Tastes Like Bacon? A ‘Vegan Investor’ Hosts A Plant-Based Feast To Highlight Food Innovation

Sebastiano Cossia Castiglioni, a self-professed “vegan investor” and the owner of Querciabella, which produces organic, biodynamic wines in Tuscany, recently hosted a nine-course, plant-based tasting dinner in New York.

I truly didn’t know what to expect.

Call me vegan-curious. I’ve cooked plenty of Mark Bittman recipes and eaten more than my share of broccoli stir-fries, tofu and quinoa over the years. But this was something else entirely.

The dinner, presided over by haute vegan chef Daphne Cheng, took place at her trendy event space, Exhibit C, on Manhattan’s Lower East Side.

Black-clad waiters wielded trays of inventive hors d’oeuvres, including lotus root crisps, with white chocolate and Maldon sea salt; cranberry bruschetta with preserved olive loaf; an apple vichyssoise with gingko and couscous. There was also meatless “meat”. One tidbit featured polenta and Douglas Fir spring tips with Beyond Chicken, a product made by the Segundo, California-based startup Beyond Meat using pea protein isolate.

As if that wasn’t enough plant-based innovation for one evening, the sit-down portion of the dinner kept the surprises coming. Each course was paired with an appropriate Querciabella wine.

I particularly like the smoked green jackfruit with avocado and tahini, with crispy, smoky little bits of the Asian tropical fruit that Castiglioni says is the “poor man’s meat” in its native India. It reminded some of my dining partners of bacon. I was also a big fan of the roasted baby romanesco cau-liflower, poised beside a fluffy dollop of dairy-free ricotta cheese. A risotto made with lobster mushrooms, pear and pandan (a leaf from Asia used in Thai cooking) was creamy and flavorful.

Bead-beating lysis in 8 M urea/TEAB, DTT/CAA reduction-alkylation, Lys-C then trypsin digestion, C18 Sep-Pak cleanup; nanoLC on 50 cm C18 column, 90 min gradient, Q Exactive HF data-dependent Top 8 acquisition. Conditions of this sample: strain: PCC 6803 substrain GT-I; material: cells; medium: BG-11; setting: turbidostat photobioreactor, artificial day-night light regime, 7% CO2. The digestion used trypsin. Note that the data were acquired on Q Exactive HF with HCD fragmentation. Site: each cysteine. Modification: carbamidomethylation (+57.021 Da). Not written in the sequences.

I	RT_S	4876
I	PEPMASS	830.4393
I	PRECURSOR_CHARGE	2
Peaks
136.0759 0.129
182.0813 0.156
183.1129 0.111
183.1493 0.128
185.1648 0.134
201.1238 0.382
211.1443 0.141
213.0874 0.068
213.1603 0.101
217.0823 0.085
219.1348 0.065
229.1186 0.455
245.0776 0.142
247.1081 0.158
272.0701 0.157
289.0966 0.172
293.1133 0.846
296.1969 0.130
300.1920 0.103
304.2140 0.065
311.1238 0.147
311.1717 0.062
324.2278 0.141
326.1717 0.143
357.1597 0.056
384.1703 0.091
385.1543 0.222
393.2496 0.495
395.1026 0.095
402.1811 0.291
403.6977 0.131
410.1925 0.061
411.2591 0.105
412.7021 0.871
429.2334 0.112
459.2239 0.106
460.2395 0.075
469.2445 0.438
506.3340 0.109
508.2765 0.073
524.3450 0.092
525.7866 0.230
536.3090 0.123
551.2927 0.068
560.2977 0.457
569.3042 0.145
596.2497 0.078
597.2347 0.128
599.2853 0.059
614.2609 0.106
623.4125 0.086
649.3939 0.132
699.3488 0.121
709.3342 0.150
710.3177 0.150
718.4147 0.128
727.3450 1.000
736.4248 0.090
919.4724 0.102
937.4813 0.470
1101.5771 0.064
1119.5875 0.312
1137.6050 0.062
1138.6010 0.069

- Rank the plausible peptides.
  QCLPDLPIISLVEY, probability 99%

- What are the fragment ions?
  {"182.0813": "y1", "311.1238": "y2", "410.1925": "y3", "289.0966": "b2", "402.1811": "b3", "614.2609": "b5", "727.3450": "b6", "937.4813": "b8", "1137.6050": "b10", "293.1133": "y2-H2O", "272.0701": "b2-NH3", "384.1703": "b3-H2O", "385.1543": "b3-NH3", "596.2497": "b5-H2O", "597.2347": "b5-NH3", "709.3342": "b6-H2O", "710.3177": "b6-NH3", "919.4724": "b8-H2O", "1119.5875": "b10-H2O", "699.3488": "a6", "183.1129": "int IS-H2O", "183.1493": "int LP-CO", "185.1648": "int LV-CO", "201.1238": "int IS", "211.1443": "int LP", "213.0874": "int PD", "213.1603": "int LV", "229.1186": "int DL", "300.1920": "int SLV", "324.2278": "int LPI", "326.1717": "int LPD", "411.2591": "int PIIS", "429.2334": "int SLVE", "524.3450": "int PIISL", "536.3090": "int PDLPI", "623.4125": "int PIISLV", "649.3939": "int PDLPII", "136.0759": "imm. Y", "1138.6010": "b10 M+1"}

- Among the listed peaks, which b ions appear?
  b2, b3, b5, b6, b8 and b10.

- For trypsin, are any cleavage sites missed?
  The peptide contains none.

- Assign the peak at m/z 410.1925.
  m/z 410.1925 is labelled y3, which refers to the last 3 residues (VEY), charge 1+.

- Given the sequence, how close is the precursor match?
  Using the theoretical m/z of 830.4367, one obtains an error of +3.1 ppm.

Castiglioni (his friends all call him “Seba”) hasn’t eaten meat in 30 years, since an animal rights activist handed him a pamphlet on a subway train when he still was a teenager.

He converted his family vineyard to organic production in 1988 – and waited 10 years to tell his father. Later, in 2000, he adopted the stricter regimen of biodynamic farming, which nourishes the soil ecosystem natu-rally with cover crops and eschews any chemical pesticides or fertilizers. It even considers how the phases of the moon affect plant growth.

Castiglioni, who divides his time between Lugano, Switzerland and Hong Kong, wears many hats. In addition to owning Querciabella, he runs NKGB Strategic Advisory, a consultancy that works with businesses and governments, and another firm that advises high-end art collectors. He also recently started his own classical music label. And he’s putting his money where his convictions are as an active investor in food startups with plant-based products.